Fundamental to an understanding of the rage so evident today is the “democratic deficit”. This refers to public anger at the way the high-water mark of democratic reform around the globe in the 1990s – accompanied by the siren song of economic globalisation – has had such uneven social outcomes.

One expression of this anger has been the rise of fearful xenophobia expertly captured by populist politicians, most famously in the case of Donald Trump, but including many others from Jair Bolsonaro in Brazil to Rodrigo Duterte in the Philippines and Victor Orbán in Hungary.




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Indeed, there are some who claim that western liberalism has now failed).

Elsewhere, the anger is popular rather than populist. In upheavals from Lebanon and Iraq to Zimbabwe and Chile, resentment is particularly focused on the evidence of widespread corruption as elites flout the basic norms of transparency and equity in siphoning government money into their pockets and those of their cronies.

Protesters in Lebanon were initially angry over the crumbling economy and corruption, but have since called for an entirely new political system.
Wael Hamzeh/EPA

The broader context of today’s upheavals also includes the uneven withdrawal of the US from international engagement, providing new opportunities for two authoritarian superpowers (Russia and China) driven by dreams of new empires.

The United Nations, meanwhile, is floundering in its attempt to provide alternative leadership through a rules-based international system.

The state of the world economy also plays a role. In places where economic growth is stagnant, minor price increases are more than just irritants. They explode into rebellions, such as the recent tax on WhatsApp in Lebanon and the metro fare rise in Chile.

There was already deep-seated anger in both places. Chile, for example, is one of Latin America’s wealthiest countries, but has one of the worst levels of income equality among the 36 nations in the Organisation for Economic Co-operation and Development.

Rebellions with new characteristics

Of course, we do not know how these protest movements will end. While it is unlikely any of the rebellions will result in revolutionary change, we are witnessing distinctly 21st century upheavals with new characteristics.

One of the most influential approaches to understanding the long-term history and nature of protest and insurrection has come from the American sociologist Charles Tilly.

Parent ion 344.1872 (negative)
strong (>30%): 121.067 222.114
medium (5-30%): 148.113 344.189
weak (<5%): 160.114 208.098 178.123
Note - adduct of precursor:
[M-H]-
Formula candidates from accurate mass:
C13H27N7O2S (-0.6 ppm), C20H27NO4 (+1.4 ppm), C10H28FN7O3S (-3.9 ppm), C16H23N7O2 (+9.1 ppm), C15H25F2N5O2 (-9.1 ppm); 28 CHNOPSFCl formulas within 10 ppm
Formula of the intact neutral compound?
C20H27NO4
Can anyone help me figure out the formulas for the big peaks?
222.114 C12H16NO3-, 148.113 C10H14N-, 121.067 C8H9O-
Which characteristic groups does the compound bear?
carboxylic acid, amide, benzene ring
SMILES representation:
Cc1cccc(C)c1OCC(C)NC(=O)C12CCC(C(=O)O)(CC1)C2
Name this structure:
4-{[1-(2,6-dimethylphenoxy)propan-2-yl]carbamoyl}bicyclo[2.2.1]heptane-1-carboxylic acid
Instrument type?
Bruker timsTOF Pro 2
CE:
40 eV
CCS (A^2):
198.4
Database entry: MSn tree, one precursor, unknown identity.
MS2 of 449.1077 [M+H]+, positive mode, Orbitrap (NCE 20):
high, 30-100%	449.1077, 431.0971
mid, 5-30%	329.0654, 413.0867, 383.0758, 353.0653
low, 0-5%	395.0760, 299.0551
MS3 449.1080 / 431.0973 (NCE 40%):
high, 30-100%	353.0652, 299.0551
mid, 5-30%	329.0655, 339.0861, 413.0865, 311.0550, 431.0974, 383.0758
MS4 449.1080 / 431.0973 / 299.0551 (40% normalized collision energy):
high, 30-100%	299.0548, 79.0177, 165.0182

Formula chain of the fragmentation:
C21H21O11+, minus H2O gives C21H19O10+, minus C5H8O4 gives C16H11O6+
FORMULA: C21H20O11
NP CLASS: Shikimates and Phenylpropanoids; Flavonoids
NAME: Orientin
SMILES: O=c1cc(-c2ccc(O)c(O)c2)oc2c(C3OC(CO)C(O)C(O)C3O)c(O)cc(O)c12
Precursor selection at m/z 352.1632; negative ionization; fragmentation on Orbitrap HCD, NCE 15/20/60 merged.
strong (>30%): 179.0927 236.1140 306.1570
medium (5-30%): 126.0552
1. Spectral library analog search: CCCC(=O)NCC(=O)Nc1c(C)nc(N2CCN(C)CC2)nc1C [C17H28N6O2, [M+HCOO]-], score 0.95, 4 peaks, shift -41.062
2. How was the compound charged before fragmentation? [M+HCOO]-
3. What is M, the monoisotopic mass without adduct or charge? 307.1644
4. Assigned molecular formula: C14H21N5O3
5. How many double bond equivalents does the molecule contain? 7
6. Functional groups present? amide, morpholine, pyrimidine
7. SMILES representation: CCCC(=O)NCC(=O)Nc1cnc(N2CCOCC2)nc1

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Tilly’s studies of European history have identified two key characteristics.

First, forms of protest change across time as a function of wider changes in economic and political structures. The food riots of pre-industrial society, for instance, gave way to the strikes and political demonstrations of the modern world.

And today, the transnational reach of Extinction Rebellion is symptomatic of a new global age. There are also new protest tactics emerging, such as the flashmobs and Lennon walls in Hong Kong.

The Extinction Rebellion movement has organised climate change protests in scores of cities, including across Australia.
Bianca de Marchi/AAP

Tilly’s second theory was that collective protest, both peaceful and violent, is endemic rather than confined to years of spectacular revolutionary upheaval, such as 1789 or 1917. It is a continuing expression of conflict between “contenders” for power, including the state. It is part of the historical fabric of all societies.

Even in a stable and prosperous country like Australia in 2019, there is a deep cynicism around a commitment to the common good. This has been created by a lack of clear leadership on climate change and energy policy, self-serving corporate governance and fortress politics.

All this suggests that Prime Minister Scott Morrison is not only whistling in the wind if he thinks that he can dictate the nature of and even reduce protest in contemporary Australia – he is also ignorant of its history.The Conversation

Peter McPhee, Emeritus professor, University of Melbourne

This article is republished from The Conversation under a Creative Commons license. Read the original article.

Government to inject economic stimulus by accelerating infrastructure spend


Michelle Grattan, University of Canberra

The government is responding to increasing concern about the faltering economy by accelerating A$3.8 billion of infrastructure investment into the next four years, including $1.8 billion for the current and next financial years.

Scott Morrison will outline the infrastructure move in a speech to the Business Council of Australia on Wednesday night, while insisting the government is not panicking about Australia’s economic conditions.